Well, I'd be interested in hearing from Victor if that is a fair representation of his view.
I come away with the impression that he thinks naturalists have to be able to explain everything at the most basic level or it doesn't count as a naturalistic explanation. That position is quite absurd, imho. So I would be quite happy to see that I am mistaken and that Victor really thinks it is legitimate for a nturalist to treat consciousness as supervenient upon the physical without having to be reducible to the physical properties found at the basic level.

 
At 8/07/2007 11:04:00 PM , Blogger Victor Reppert said...

Indeed non-reductive forms of materialism have to be taken seriously. This kind of naturalism is the most sensible on my view. However, the physical must in some sense explain the mental if physicalism is true, and just saying "Well, it supervenes" doesn't cut the mustard here. The fact of supervenience is still a mystery without a reduction. Also, nonreductivists have real problems with mental causation, as Jaegwon Kim has amply demonstrated. If Kim et al are right that property dualism/substance physicalism makes mental states epiphenomenal, then it cannot be true that I believe that evolution is true because of the evidence. Rather, the supervenience bases of the relevant mental states obtain, and there is a causal relation between the superveniece bases but not the mental states. Hence I do not and cannot believe anything because there is good reason to believe it.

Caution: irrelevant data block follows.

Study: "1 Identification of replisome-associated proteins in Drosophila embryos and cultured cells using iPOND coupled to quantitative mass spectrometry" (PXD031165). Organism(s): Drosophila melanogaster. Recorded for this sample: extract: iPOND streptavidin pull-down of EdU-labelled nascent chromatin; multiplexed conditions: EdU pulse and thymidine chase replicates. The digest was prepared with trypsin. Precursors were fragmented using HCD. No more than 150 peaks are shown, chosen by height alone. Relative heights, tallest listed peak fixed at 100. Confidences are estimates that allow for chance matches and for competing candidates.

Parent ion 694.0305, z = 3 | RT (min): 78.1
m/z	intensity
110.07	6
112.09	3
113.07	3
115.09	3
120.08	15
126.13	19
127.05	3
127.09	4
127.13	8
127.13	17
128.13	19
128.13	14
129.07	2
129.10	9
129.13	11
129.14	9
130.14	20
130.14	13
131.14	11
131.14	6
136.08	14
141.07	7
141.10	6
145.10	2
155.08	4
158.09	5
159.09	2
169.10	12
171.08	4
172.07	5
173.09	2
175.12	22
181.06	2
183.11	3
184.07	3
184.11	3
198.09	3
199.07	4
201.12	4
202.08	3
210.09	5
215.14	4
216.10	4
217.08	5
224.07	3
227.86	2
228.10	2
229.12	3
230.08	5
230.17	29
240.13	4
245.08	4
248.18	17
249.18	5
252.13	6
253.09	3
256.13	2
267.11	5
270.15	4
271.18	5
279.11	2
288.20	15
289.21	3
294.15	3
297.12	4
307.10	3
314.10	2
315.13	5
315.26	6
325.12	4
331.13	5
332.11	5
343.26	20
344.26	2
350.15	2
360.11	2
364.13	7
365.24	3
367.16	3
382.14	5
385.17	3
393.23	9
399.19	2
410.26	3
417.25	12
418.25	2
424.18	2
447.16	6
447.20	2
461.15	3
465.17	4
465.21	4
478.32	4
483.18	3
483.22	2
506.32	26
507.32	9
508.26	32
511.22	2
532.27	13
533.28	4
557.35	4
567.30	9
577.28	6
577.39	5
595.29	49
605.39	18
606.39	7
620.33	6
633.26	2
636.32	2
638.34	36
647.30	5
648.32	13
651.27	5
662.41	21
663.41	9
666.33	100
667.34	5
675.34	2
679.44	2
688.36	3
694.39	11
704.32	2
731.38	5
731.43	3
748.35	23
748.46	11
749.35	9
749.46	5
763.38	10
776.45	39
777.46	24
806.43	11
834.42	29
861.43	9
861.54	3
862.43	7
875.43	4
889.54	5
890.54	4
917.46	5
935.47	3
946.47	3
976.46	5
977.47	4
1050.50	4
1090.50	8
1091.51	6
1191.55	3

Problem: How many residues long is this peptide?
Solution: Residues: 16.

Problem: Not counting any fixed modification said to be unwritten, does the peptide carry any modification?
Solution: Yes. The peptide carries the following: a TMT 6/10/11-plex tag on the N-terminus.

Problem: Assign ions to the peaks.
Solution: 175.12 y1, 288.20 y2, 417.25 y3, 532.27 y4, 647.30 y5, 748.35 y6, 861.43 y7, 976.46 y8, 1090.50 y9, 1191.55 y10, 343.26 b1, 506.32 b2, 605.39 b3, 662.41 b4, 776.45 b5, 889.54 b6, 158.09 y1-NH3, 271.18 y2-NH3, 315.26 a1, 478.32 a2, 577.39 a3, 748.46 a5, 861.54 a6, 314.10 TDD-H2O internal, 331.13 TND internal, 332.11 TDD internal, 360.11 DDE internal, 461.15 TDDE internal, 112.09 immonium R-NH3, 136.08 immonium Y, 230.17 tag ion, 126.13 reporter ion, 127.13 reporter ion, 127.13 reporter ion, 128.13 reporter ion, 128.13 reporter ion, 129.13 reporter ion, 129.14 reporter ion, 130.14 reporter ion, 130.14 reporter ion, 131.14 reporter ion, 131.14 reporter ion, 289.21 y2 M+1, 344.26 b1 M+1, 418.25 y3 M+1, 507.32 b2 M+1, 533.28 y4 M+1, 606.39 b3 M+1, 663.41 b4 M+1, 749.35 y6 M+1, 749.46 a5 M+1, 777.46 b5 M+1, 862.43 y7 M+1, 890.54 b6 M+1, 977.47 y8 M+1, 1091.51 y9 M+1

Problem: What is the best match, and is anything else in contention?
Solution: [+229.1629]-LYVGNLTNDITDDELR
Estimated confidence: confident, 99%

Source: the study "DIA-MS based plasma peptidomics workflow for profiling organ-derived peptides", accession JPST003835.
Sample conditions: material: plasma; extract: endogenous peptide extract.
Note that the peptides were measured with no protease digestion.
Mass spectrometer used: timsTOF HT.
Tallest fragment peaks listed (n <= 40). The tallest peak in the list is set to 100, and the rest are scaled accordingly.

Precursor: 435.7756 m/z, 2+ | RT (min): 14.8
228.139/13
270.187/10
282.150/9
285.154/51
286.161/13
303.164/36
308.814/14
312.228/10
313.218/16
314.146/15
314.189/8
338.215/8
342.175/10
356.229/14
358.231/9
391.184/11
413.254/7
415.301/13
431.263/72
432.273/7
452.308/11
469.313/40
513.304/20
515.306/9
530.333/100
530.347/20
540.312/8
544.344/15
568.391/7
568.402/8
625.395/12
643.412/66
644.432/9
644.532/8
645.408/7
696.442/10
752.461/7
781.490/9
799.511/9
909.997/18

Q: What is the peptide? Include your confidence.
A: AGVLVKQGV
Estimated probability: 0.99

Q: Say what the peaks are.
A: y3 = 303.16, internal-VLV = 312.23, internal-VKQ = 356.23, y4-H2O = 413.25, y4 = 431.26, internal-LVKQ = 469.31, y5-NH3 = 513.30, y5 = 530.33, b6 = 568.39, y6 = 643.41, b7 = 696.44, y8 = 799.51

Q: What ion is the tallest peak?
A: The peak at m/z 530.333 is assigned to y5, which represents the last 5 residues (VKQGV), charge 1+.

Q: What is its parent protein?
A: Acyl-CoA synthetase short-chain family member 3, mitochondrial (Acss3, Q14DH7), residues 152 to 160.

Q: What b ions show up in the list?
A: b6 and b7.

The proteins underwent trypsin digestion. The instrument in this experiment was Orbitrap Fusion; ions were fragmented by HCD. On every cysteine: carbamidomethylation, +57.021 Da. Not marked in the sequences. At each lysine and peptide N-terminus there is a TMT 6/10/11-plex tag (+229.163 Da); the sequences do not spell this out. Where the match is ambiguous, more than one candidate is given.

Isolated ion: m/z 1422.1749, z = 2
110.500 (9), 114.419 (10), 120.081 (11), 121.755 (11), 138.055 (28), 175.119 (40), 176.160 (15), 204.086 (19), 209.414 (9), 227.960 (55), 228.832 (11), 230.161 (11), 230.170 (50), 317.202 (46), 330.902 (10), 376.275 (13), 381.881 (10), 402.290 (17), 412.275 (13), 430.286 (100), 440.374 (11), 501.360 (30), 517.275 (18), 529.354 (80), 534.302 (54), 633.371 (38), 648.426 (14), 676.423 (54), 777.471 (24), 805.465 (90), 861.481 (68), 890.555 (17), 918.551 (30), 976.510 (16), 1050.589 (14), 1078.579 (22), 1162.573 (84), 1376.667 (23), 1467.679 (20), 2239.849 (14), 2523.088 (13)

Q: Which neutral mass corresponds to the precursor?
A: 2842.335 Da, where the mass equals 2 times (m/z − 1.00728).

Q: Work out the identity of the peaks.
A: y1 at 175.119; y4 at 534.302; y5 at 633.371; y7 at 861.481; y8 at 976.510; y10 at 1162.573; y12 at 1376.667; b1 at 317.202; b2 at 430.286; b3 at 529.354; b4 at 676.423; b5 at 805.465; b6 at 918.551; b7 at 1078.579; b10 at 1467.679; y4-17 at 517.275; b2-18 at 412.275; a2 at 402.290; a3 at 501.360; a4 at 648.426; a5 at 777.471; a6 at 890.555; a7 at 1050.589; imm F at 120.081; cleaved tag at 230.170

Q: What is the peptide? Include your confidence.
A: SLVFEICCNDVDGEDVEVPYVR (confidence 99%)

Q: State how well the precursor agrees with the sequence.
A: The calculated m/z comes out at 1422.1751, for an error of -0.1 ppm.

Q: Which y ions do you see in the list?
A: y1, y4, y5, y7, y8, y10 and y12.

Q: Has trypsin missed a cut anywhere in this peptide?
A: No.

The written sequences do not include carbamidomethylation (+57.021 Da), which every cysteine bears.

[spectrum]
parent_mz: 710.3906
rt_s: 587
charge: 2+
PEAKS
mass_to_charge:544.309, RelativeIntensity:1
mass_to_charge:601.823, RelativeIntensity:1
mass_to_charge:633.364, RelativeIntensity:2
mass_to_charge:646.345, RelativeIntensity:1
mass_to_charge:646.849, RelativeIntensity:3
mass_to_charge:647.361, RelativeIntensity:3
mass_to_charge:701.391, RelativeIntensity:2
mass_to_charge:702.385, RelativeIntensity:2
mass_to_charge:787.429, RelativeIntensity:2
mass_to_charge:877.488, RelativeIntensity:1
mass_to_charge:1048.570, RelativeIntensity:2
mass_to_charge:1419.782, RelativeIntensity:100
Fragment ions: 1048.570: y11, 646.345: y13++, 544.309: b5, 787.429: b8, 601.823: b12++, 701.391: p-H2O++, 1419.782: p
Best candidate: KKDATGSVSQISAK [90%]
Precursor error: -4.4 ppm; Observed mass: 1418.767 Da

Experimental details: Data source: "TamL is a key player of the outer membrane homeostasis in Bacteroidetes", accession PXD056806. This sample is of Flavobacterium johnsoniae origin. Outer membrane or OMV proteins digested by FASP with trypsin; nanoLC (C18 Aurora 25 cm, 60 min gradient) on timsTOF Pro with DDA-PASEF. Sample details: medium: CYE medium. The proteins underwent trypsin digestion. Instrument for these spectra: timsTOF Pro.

At 8/08/2007 06:48:00 AM , Blogger Darek Barefoot said...

Steve & all

The point I was heading toward in my previous post is that naturalists cannot invoke science at every turn and then disown the scientific commitment to practical empiricism. Critics of string theory point out that it needs more than mathematical credentials, it needs testability. Proponents of string theory counter that in principle it is testable, just difficult to test with the means currently available.

By that standard, the limits of "siphoning off" are pretty stark. That there is a red ball in front of me is something I can know only through the senses; in such a case a sensory-causal link is necessary between the object of knowledge and myself. That I am seeing a red ball in front of me (my experience of the sight of a red ball) is an object of knowledge to which I need no sensory link. If my epistemological link with experience is clearly non-sensory, it falls outside of the sense-based empirical framework that scientific knowledge is confined to. Proponents of naturalism cannot merely shrug and say that there are exceptions to every rule and not at least acknowledge the conceptual impasse. Unless it is a live option that science may discover that we sense our own experiences.

 
At 8/08/2007 01:04:00 PM , Anonymous Steve Lovell said...

Darek,

Naturalism is not only the name of a family of metaphysical theories but also of a family of epistemological theories. The two families are related, but I don't think they should be identified.